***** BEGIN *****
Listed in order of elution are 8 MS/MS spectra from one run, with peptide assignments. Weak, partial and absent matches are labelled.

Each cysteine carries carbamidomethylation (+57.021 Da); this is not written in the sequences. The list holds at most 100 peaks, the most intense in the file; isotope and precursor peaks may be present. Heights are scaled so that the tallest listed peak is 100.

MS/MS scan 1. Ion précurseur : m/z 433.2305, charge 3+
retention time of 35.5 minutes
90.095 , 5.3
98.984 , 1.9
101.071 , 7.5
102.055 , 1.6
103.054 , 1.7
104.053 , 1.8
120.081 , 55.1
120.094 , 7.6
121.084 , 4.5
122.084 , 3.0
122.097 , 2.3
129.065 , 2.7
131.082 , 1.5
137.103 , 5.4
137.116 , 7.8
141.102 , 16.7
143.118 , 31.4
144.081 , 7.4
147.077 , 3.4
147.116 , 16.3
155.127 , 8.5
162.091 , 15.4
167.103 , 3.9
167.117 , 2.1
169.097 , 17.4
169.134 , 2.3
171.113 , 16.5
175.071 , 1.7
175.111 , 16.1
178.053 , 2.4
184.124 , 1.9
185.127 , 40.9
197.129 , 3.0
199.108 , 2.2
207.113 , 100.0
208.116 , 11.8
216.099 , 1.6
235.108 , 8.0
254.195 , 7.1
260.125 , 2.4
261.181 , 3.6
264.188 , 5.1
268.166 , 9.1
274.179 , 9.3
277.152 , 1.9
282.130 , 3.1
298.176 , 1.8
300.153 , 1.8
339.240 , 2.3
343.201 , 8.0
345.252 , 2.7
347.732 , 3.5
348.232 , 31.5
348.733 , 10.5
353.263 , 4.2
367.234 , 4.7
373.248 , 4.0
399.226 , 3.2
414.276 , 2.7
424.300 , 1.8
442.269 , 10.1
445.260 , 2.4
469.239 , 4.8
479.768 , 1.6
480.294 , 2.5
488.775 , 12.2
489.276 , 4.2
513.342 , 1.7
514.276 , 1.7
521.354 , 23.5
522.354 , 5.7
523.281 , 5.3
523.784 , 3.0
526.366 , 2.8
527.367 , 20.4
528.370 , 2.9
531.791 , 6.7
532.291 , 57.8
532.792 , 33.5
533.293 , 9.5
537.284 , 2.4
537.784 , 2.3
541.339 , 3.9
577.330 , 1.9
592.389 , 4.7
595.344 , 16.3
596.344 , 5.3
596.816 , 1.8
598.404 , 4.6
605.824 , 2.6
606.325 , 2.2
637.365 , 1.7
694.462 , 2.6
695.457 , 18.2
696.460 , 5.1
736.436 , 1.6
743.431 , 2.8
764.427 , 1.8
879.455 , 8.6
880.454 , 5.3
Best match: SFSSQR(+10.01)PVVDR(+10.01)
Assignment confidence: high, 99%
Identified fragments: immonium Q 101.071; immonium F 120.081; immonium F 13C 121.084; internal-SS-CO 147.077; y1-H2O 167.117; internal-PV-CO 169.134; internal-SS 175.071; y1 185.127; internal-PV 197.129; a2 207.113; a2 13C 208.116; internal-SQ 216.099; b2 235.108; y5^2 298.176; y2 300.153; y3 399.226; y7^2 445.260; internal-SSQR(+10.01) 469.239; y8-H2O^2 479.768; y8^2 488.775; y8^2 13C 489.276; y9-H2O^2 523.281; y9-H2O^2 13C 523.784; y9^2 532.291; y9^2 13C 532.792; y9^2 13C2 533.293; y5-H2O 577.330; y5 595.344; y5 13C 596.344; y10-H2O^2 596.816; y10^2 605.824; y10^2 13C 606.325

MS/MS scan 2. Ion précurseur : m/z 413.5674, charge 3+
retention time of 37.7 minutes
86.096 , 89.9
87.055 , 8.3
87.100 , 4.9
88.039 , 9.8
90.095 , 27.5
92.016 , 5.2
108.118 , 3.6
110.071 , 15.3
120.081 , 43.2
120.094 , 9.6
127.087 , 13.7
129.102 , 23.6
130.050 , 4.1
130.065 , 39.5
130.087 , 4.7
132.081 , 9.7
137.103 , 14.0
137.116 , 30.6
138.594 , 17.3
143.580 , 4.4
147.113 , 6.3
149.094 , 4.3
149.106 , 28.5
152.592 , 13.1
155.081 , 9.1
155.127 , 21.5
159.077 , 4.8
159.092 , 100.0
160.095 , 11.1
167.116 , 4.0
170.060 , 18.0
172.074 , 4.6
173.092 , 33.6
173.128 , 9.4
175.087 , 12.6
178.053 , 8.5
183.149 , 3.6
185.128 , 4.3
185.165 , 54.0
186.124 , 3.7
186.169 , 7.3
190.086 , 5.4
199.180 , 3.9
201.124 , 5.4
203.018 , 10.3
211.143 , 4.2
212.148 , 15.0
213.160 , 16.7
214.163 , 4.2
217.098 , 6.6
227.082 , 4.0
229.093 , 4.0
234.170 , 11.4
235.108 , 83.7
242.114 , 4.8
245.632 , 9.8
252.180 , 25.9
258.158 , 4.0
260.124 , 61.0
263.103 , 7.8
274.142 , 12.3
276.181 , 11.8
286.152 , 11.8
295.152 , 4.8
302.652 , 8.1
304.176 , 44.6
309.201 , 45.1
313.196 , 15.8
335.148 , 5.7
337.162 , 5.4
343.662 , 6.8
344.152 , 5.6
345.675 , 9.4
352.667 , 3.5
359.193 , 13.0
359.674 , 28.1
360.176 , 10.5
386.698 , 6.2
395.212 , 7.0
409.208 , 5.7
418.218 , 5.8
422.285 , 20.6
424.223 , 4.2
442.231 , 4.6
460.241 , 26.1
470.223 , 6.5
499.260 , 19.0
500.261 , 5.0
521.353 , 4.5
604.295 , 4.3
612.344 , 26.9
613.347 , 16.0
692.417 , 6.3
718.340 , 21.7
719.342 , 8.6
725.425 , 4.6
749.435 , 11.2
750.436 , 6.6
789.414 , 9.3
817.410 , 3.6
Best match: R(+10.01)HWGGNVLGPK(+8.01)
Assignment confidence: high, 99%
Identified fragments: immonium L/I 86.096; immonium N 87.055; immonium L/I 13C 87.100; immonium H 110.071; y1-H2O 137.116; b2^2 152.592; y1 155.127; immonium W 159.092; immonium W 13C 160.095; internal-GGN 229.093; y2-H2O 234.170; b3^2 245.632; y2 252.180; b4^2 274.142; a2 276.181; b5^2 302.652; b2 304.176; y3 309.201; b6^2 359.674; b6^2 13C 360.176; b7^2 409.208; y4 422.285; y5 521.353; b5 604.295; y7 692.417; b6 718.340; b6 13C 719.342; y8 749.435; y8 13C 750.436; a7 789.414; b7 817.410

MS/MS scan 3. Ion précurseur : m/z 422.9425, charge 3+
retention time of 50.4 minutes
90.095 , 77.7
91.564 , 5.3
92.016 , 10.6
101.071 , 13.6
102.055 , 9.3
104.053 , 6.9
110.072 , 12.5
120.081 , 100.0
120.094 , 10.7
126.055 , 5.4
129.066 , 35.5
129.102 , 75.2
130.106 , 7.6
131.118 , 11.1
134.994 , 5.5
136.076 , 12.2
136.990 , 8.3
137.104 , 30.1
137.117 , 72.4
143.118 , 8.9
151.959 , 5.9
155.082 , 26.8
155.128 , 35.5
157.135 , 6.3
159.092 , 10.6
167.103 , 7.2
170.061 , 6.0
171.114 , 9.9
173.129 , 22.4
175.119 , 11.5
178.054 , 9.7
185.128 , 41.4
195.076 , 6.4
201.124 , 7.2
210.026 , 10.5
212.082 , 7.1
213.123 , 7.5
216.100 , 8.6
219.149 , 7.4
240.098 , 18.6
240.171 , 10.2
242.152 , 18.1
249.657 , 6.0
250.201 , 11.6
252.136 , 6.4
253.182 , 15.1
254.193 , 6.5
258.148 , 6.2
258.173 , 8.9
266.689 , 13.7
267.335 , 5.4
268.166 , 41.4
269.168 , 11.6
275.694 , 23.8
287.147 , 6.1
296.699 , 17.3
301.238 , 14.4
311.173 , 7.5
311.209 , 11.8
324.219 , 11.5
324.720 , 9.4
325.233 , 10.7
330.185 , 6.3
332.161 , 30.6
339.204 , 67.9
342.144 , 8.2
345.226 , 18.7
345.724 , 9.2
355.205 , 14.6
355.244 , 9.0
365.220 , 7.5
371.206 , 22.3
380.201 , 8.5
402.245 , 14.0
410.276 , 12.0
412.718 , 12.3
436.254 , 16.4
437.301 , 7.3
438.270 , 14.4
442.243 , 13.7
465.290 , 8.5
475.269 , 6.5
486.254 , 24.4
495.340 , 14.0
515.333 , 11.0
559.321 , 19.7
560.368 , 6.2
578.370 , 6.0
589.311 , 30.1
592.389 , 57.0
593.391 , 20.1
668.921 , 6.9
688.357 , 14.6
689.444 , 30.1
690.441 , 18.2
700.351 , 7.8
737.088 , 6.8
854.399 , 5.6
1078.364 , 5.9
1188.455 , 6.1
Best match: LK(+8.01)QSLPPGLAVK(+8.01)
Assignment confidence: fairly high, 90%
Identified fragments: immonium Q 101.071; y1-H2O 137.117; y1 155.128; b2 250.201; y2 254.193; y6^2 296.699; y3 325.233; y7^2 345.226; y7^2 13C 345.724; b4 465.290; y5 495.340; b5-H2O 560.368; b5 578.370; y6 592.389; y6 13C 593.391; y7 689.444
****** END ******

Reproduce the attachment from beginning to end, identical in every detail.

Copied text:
Listed in order of elution are 8 MS/MS spectra from one run, with peptide assignments. Weak, partial and absent matches are labelled.

Each cysteine carries carbamidomethylation (+57.021 Da); this is not written in the sequences. The list holds at most 100 peaks, the most intense in the file; isotope and precursor peaks may be present. Heights are scaled so that the tallest listed peak is 100.

MS/MS scan 1. Ion précurseur : m/z 433.2305, charge 3+
retention time of 35.5 minutes
90.095 , 5.3
98.984 , 1.9
101.071 , 7.5
102.055 , 1.6
103.054 , 1.7
104.053 , 1.8
120.081 , 55.1
120.094 , 7.6
121.084 , 4.5
122.084 , 3.0
122.097 , 2.3
129.065 , 2.7
131.082 , 1.5
137.103 , 5.4
137.116 , 7.8
141.102 , 16.7
143.118 , 31.4
144.081 , 7.4
147.077 , 3.4
147.116 , 16.3
155.127 , 8.5
162.091 , 15.4
167.103 , 3.9
167.117 , 2.1
169.097 , 17.4
169.134 , 2.3
171.113 , 16.5
175.071 , 1.7
175.111 , 16.1
178.053 , 2.4
184.124 , 1.9
185.127 , 40.9
197.129 , 3.0
199.108 , 2.2
207.113 , 100.0
208.116 , 11.8
216.099 , 1.6
235.108 , 8.0
254.195 , 7.1
260.125 , 2.4
261.181 , 3.6
264.188 , 5.1
268.166 , 9.1
274.179 , 9.3
277.152 , 1.9
282.130 , 3.1
298.176 , 1.8
300.153 , 1.8
339.240 , 2.3
343.201 , 8.0
345.252 , 2.7
347.732 , 3.5
348.232 , 31.5
348.733 , 10.5
353.263 , 4.2
367.234 , 4.7
373.248 , 4.0
399.226 , 3.2
414.276 , 2.7
424.300 , 1.8
442.269 , 10.1
445.260 , 2.4
469.239 , 4.8
479.768 , 1.6
480.294 , 2.5
488.775 , 12.2
489.276 , 4.2
513.342 , 1.7
514.276 , 1.7
521.354 , 23.5
522.354 , 5.7
523.281 , 5.3
523.784 , 3.0
526.366 , 2.8
527.367 , 20.4
528.370 , 2.9
531.791 , 6.7
532.291 , 57.8
532.792 , 33.5
533.293 , 9.5
537.284 , 2.4
537.784 , 2.3
541.339 , 3.9
577.330 , 1.9
592.389 , 4.7
595.344 , 16.3
596.344 , 5.3
596.816 , 1.8
598.404 , 4.6
605.824 , 2.6
606.325 , 2.2
637.365 , 1.7
694.462 , 2.6
695.457 , 18.2
696.460 , 5.1
736.436 , 1.6
743.431 , 2.8
764.427 , 1.8
879.455 , 8.6
880.454 , 5.3
Best match: SFSSQR(+10.01)PVVDR(+10.01)
Assignment confidence: high, 99%
Identified fragments: immonium Q 101.071; immonium F 120.081; immonium F 13C 121.084; internal-SS-CO 147.077; y1-H2O 167.117; internal-PV-CO 169.134; internal-SS 175.071; y1 185.127; internal-PV 197.129; a2 207.113; a2 13C 208.116; internal-SQ 216.099; b2 235.108; y5^2 298.176; y2 300.153; y3 399.226; y7^2 445.260; internal-SSQR(+10.01) 469.239; y8-H2O^2 479.768; y8^2 488.775; y8^2 13C 489.276; y9-H2O^2 523.281; y9-H2O^2 13C 523.784; y9^2 532.291; y9^2 13C 532.792; y9^2 13C2 533.293; y5-H2O 577.330; y5 595.344; y5 13C 596.344; y10-H2O^2 596.816; y10^2 605.824; y10^2 13C 606.325

MS/MS scan 2. Ion précurseur : m/z 413.5674, charge 3+
retention time of 37.7 minutes
86.096 , 89.9
87.055 , 8.3
87.100 , 4.9
88.039 , 9.8
90.095 , 27.5
92.016 , 5.2
108.118 , 3.6
110.071 , 15.3
120.081 , 43.2
120.094 , 9.6
127.087 , 13.7
129.102 , 23.6
130.050 , 4.1
130.065 , 39.5
130.087 , 4.7
132.081 , 9.7
137.103 , 14.0
137.116 , 30.6
138.594 , 17.3
143.580 , 4.4
147.113 , 6.3
149.094 , 4.3
149.106 , 28.5
152.592 , 13.1
155.081 , 9.1
155.127 , 21.5
159.077 , 4.8
159.092 , 100.0
160.095 , 11.1
167.116 , 4.0
170.060 , 18.0
172.074 , 4.6
173.092 , 33.6
173.128 , 9.4
175.087 , 12.6
178.053 , 8.5
183.149 , 3.6
185.128 , 4.3
185.165 , 54.0
186.124 , 3.7
186.169 , 7.3
190.086 , 5.4
199.180 , 3.9
201.124 , 5.4
203.018 , 10.3
211.143 , 4.2
212.148 , 15.0
213.160 , 16.7
214.163 , 4.2
217.098 , 6.6
227.082 , 4.0
229.093 , 4.0
234.170 , 11.4
235.108 , 83.7
242.114 , 4.8
245.632 , 9.8
252.180 , 25.9
258.158 , 4.0
260.124 , 61.0
263.103 , 7.8
274.142 , 12.3
276.181 , 11.8
286.152 , 11.8
295.152 , 4.8
302.652 , 8.1
304.176 , 44.6
309.201 , 45.1
313.196 , 15.8
335.148 , 5.7
337.162 , 5.4
343.662 , 6.8
344.152 , 5.6
345.675 , 9.4
352.667 , 3.5
359.193 , 13.0
359.674 , 28.1
360.176 , 10.5
386.698 , 6.2
395.212 , 7.0
409.208 , 5.7
418.218 , 5.8
422.285 , 20.6
424.223 , 4.2
442.231 , 4.6
460.241 , 26.1
470.223 , 6.5
499.260 , 19.0
500.261 , 5.0
521.353 , 4.5
604.295 , 4.3
612.344 , 26.9
613.347 , 16.0
692.417 , 6.3
718.340 , 21.7
719.342 , 8.6
725.425 , 4.6
749.435 , 11.2
750.436 , 6.6
789.414 , 9.3
817.410 , 3.6
Best match: R(+10.01)HWGGNVLGPK(+8.01)
Assignment confidence: high, 99%
Identified fragments: immonium L/I 86.096; immonium N 87.055; immonium L/I 13C 87.100; immonium H 110.071; y1-H2O 137.116; b2^2 152.592; y1 155.127; immonium W 159.092; immonium W 13C 160.095; internal-GGN 229.093; y2-H2O 234.170; b3^2 245.632; y2 252.180; b4^2 274.142; a2 276.181; b5^2 302.652; b2 304.176; y3 309.201; b6^2 359.674; b6^2 13C 360.176; b7^2 409.208; y4 422.285; y5 521.353; b5 604.295; y7 692.417; b6 718.340; b6 13C 719.342; y8 749.435; y8 13C 750.436; a7 789.414; b7 817.410

MS/MS scan 3. Ion précurseur : m/z 422.9425, charge 3+
retention time of 50.4 minutes
90.095 , 77.7
91.564 , 5.3
92.016 , 10.6
101.071 , 13.6
102.055 , 9.3
104.053 , 6.9
110.072 , 12.5
120.081 , 100.0
120.094 , 10.7
126.055 , 5.4
129.066 , 35.5
129.102 , 75.2
130.106 , 7.6
131.118 , 11.1
134.994 , 5.5
136.076 , 12.2
136.990 , 8.3
137.104 , 30.1
137.117 , 72.4
143.118 , 8.9
151.959 , 5.9
155.082 , 26.8
155.128 , 35.5
157.135 , 6.3
159.092 , 10.6
167.103 , 7.2
170.061 , 6.0
171.114 , 9.9
173.129 , 22.4
175.119 , 11.5
178.054 , 9.7
185.128 , 41.4
195.076 , 6.4
201.124 , 7.2
210.026 , 10.5
212.082 , 7.1
213.123 , 7.5
216.100 , 8.6
219.149 , 7.4
240.098 , 18.6
240.171 , 10.2
242.152 , 18.1
249.657 , 6.0
250.201 , 11.6
252.136 , 6.4
253.182 , 15.1
254.193 , 6.5
258.148 , 6.2
258.173 , 8.9
266.689 , 13.7
267.335 , 5.4
268.166 , 41.4
269.168 , 11.6
275.694 , 23.8
287.147 , 6.1
296.699 , 17.3
301.238 , 14.4
311.173 , 7.5
311.209 , 11.8
324.219 , 11.5
324.720 , 9.4
325.233 , 10.7
330.185 , 6.3
332.161 , 30.6
339.204 , 67.9
342.144 , 8.2
345.226 , 18.7
345.724 , 9.2
355.205 , 14.6
355.244 , 9.0
365.220 , 7.5
371.206 , 22.3
380.201 , 8.5
402.245 , 14.0
410.276 , 12.0
412.718 , 12.3
436.254 , 16.4
437.301 , 7.3
438.270 , 14.4
442.243 , 13.7
465.290 , 8.5
475.269 , 6.5
486.254 , 24.4
495.340 , 14.0
515.333 , 11.0
559.321 , 19.7
560.368 , 6.2
578.370 , 6.0
589.311 , 30.1
592.389 , 57.0
593.391 , 20.1
668.921 , 6.9
688.357 , 14.6
689.444 , 30.1
690.441 , 18.2
700.351 , 7.8
737.088 , 6.8
854.399 , 5.6
1078.364 , 5.9
1188.455 , 6.1
Best match: LK(+8.01)QSLPPGLAVK(+8.01)
Assignment confidence: fairly high, 90%
Identified fragments: immonium Q 101.071; y1-H2O 137.117; y1 155.128; b2 250.201; y2 254.193; y6^2 296.699; y3 325.233; y7^2 345.226; y7^2 13C 345.724; b4 465.290; y5 495.340; b5-H2O 560.368; b5 578.370; y6 592.389; y6 13C 593.391; y7 689.444